The authors thank Betty Pace and Mohandas Narla for their mentorship and feedback. The authors also thank Jordan Buzzett, Kevin Coffey, and Ryan Marie Kelly for their laboratory assistance. Portions of Figure 5 and the visual abstract were created with BioRender.com.

This research was supported in part by the National Institutes of Health (NIH), National Heart, Lung, and Blood Institute Career Development Award (K01HL143112) and the Small Research Project Award from the Programs to Increase Diversity Among Individuals Engaged in Health-Related Research – Functional and Translational Genomics of Blood Disorders Program at Augusta University (R25HL106365) (R.J.C.); the NIH/National Institute of General Medical Sciences Training Grant (T32GM127261 [H.C.B] and T32GM149818 [C.E.S]); and the NIH/Office of the Director Shared Instrumentation Grant (S10OD032281 [G.S.M.]). This research was also supported by awards from the Wake Forest University Center for Molecular Signaling and Wake Forest University School of Medicine Center for Redox Biology and Medicine. The authors also acknowledge the Wake Forest Baptist Comprehensive Cancer Center Proteomics and Metabolomics Shared Resource supported by the National Cancer Institute (support grant award number P30CA012197) and the Microscopic Imaging Core supported by the Wake Forest Department of Biology.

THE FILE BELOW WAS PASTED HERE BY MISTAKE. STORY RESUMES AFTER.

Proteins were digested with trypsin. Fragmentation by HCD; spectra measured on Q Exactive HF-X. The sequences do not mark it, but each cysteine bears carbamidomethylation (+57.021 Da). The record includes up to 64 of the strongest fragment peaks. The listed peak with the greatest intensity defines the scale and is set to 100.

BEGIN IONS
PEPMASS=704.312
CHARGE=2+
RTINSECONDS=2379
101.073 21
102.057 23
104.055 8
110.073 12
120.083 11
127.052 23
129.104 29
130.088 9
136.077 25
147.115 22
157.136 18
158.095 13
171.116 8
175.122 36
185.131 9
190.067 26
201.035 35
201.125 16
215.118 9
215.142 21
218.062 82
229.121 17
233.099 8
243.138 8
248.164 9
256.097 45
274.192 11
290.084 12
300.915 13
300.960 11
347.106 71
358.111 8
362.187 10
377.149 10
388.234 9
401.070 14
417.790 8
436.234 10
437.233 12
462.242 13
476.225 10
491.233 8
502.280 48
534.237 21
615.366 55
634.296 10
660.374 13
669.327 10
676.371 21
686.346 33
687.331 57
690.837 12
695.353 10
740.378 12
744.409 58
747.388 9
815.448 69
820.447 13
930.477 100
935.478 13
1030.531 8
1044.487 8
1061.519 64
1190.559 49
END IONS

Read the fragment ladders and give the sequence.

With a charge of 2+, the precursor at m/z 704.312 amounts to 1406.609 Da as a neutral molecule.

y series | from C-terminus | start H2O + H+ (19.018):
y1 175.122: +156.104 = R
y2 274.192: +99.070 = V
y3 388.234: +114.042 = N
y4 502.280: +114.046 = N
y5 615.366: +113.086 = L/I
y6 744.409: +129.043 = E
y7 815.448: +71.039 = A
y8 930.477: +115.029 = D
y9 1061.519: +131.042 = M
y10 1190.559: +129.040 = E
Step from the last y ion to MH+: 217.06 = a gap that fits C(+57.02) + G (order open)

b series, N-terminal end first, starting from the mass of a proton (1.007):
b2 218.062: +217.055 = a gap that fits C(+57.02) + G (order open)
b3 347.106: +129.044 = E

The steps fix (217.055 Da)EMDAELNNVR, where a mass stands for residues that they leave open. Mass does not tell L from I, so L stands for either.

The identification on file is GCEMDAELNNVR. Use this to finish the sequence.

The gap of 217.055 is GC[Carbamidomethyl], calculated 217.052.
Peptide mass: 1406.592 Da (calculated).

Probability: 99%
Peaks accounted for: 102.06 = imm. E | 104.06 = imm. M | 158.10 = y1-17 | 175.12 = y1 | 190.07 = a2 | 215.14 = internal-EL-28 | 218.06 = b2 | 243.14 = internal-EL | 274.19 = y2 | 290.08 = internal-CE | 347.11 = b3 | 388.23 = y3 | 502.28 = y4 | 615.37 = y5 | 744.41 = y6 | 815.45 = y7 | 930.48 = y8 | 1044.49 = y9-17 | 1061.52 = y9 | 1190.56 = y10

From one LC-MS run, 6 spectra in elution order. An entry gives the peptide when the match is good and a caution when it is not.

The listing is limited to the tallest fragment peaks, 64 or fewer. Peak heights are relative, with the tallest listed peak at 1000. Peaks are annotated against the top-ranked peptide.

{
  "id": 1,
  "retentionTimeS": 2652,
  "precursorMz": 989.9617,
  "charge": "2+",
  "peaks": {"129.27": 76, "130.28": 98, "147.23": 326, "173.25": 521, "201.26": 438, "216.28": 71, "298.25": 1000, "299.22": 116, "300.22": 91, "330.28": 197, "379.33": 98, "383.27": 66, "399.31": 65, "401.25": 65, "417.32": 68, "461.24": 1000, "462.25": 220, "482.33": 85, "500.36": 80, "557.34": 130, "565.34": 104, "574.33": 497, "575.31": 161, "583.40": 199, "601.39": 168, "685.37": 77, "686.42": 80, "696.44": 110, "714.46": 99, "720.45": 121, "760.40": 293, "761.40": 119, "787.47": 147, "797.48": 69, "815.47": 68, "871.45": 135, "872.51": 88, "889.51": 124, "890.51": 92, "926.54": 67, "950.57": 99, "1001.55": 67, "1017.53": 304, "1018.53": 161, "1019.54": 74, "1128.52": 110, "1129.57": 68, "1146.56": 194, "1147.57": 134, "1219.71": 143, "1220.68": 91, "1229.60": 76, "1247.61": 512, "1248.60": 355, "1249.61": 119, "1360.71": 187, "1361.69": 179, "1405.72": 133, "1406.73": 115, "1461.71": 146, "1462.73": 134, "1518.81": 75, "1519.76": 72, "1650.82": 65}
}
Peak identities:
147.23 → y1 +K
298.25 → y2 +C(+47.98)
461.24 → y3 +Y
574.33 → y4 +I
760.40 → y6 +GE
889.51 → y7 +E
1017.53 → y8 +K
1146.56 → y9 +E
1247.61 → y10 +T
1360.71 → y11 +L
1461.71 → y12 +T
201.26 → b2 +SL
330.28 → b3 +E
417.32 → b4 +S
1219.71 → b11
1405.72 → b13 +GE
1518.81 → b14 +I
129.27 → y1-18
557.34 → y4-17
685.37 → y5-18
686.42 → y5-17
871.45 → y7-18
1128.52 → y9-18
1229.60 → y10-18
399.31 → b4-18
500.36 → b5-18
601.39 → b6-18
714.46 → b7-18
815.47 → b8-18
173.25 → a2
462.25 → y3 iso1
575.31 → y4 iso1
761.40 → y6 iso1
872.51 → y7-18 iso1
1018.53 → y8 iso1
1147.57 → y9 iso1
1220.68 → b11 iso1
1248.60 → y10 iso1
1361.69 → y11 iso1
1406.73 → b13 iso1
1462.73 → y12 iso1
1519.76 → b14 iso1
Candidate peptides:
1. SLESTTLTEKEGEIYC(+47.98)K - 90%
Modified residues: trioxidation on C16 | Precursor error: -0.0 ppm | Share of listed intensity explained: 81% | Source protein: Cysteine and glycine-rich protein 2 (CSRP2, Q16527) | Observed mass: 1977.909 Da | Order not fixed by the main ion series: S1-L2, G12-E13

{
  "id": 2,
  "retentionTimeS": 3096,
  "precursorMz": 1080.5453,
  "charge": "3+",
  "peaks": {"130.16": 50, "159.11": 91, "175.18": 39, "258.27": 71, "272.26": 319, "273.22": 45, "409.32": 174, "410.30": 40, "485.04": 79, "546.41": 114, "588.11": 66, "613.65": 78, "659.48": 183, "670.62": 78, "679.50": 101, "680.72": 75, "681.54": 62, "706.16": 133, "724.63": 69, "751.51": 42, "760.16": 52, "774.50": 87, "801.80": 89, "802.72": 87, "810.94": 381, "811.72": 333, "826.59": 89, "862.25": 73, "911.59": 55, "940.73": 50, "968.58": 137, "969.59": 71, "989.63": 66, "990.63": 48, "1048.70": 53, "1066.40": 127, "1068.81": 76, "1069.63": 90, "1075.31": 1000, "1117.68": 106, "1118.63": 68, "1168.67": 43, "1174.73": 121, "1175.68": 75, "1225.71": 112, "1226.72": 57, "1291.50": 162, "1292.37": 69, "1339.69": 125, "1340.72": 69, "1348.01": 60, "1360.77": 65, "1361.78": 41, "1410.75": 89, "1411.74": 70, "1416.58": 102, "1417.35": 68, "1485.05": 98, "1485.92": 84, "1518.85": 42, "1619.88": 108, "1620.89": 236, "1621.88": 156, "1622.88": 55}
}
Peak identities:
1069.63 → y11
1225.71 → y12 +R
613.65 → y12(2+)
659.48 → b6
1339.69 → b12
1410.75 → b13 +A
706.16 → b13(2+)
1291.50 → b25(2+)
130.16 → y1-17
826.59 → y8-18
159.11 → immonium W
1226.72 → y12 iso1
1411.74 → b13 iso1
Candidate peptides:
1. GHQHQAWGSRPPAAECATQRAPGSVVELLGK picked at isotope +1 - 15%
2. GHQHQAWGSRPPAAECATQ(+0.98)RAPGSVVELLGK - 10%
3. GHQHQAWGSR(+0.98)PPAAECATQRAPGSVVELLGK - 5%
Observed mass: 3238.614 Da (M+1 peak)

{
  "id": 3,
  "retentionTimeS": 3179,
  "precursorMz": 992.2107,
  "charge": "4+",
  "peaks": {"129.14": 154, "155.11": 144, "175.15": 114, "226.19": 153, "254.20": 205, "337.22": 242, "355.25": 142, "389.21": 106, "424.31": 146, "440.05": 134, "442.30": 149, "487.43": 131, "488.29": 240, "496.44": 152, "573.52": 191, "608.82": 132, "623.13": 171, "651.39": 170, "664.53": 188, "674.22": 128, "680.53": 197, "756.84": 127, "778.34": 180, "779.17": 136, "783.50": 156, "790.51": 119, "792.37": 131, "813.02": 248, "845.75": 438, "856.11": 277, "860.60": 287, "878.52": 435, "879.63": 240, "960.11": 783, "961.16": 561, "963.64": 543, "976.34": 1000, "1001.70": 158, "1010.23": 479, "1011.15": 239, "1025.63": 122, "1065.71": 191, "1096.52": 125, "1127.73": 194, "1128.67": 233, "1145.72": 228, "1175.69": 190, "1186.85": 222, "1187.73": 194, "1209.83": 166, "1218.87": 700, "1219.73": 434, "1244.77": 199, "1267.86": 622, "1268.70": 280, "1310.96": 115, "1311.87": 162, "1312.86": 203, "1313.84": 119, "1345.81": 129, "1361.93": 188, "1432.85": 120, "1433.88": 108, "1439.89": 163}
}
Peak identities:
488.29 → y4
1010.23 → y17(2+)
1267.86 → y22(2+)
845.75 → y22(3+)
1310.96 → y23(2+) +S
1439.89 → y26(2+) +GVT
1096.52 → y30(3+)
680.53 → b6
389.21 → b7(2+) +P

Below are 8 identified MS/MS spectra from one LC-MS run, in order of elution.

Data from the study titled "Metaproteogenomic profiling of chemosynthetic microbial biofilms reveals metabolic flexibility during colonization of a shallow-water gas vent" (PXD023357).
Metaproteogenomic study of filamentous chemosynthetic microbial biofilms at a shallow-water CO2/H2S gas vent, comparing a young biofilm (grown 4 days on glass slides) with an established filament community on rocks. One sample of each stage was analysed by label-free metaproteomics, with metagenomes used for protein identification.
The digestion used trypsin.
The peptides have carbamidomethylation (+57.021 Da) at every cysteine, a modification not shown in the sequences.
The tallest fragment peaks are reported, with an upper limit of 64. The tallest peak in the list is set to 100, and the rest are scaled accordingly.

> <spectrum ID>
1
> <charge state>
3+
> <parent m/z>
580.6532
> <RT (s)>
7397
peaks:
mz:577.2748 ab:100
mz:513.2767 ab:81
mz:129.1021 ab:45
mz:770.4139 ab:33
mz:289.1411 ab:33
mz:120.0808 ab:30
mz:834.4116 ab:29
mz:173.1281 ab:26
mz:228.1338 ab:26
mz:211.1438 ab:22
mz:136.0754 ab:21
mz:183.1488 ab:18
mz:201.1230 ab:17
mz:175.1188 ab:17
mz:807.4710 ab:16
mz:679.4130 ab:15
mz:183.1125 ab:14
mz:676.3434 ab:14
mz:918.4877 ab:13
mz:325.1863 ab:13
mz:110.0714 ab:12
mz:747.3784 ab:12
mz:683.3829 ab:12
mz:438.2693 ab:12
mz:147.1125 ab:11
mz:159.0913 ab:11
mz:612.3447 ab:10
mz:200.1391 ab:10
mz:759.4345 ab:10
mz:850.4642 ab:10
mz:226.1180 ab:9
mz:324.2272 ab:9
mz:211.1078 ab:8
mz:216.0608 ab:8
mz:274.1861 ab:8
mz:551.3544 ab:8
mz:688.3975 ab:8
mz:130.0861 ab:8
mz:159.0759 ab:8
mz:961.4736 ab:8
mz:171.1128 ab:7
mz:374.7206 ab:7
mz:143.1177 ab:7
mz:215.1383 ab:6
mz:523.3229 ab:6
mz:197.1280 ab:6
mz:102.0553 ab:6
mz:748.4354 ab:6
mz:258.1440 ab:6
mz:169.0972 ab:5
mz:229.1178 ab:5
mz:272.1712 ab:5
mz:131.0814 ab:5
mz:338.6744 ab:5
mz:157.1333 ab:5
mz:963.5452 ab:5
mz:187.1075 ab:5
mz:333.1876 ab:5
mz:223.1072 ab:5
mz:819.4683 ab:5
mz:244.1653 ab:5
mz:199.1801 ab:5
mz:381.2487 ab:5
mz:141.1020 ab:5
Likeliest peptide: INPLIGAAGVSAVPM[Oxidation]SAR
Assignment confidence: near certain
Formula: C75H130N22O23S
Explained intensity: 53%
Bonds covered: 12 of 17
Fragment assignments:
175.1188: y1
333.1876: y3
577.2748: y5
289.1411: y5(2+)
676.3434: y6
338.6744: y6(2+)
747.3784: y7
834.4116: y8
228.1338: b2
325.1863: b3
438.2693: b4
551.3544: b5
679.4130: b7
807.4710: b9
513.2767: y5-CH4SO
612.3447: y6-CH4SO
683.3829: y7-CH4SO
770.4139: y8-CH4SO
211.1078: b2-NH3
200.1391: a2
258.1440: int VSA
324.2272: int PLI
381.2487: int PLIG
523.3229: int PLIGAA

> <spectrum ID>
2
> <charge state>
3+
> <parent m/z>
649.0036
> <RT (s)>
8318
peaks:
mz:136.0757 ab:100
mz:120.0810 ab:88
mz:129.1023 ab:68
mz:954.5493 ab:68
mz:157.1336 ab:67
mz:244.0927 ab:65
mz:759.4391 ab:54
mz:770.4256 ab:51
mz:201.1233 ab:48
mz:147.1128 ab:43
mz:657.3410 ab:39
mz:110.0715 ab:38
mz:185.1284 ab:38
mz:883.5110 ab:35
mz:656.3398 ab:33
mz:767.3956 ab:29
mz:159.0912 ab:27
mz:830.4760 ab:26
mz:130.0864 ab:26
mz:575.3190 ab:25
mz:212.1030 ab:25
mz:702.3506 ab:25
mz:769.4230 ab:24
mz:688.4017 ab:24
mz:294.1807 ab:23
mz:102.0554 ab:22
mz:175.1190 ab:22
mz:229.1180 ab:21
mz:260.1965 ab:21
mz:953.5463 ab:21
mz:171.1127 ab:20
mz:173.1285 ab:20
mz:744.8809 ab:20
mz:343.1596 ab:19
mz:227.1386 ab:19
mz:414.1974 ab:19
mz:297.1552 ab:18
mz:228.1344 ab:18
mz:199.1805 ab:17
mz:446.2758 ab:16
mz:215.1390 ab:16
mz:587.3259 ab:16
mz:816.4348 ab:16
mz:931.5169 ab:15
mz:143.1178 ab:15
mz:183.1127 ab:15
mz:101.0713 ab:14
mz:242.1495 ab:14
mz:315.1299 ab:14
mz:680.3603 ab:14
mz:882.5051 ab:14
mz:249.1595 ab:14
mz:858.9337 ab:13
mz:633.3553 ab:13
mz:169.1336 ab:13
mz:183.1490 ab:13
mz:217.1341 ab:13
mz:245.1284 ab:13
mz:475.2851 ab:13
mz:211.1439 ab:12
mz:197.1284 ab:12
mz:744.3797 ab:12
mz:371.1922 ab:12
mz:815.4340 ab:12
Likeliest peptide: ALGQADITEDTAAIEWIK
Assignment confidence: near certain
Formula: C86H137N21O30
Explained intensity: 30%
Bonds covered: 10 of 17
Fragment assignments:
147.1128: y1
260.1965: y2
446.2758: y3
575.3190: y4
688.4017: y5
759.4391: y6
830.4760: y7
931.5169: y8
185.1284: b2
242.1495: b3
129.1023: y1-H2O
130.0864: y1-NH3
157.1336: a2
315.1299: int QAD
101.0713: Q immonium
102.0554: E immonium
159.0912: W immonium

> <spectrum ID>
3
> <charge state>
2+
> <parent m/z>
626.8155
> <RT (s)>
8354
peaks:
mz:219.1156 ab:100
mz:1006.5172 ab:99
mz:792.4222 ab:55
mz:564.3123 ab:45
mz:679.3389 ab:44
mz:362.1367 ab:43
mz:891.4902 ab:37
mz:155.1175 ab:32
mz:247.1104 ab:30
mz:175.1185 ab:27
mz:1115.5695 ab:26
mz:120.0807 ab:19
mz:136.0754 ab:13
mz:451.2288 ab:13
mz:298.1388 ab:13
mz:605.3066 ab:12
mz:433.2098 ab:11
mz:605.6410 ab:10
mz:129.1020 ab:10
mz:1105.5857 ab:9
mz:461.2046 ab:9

Contribution: R.J.C. and H.C.B. designed and conceptualized the project; H.C.B. performed and analyzed the results of the experiments, designed the figures, and wrote the initial manuscript; E.A. performed and analyzed ektacytometry experiments; C.E.S. performed flow cytometry experiments; D.S.N. performed parasite culture and conditioned medium generation; J.F.W. contributed technical expertise for flow cytometry experiments; A.O.C. performed mass spectrometry experiments; C.M.F. supervised mass spectrometry and contributed redox biology expertise; G.S.M. assisted with microscopy experiments and contributed technical expertise for fluorescent and scanning electron microscopy imaging; D.B.K-S. supervised ektacytometry, contributed to red blood cell biophysics expertise, and contributed to the overall experimental design; R.J.C. supervised the experiments, data analysis, and revising of the manuscript; and all authors contributed to and endorsed the final version of the manuscript.

Conflict-of-interest: The authors declare no competing financial interests.

Correspondence: Regina Joice Cordy, Wake Forest University, Department of Biology, 1834 Wake Forest Rd, Winston Hall, Room 211, Winston-Salem, NC 27109; email: [email protected].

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Author notes

Data are available on request from the corresponding author, Regina Joice Cordy ([email protected]).

The full-text version of this article contains a data supplement.

Supplemental data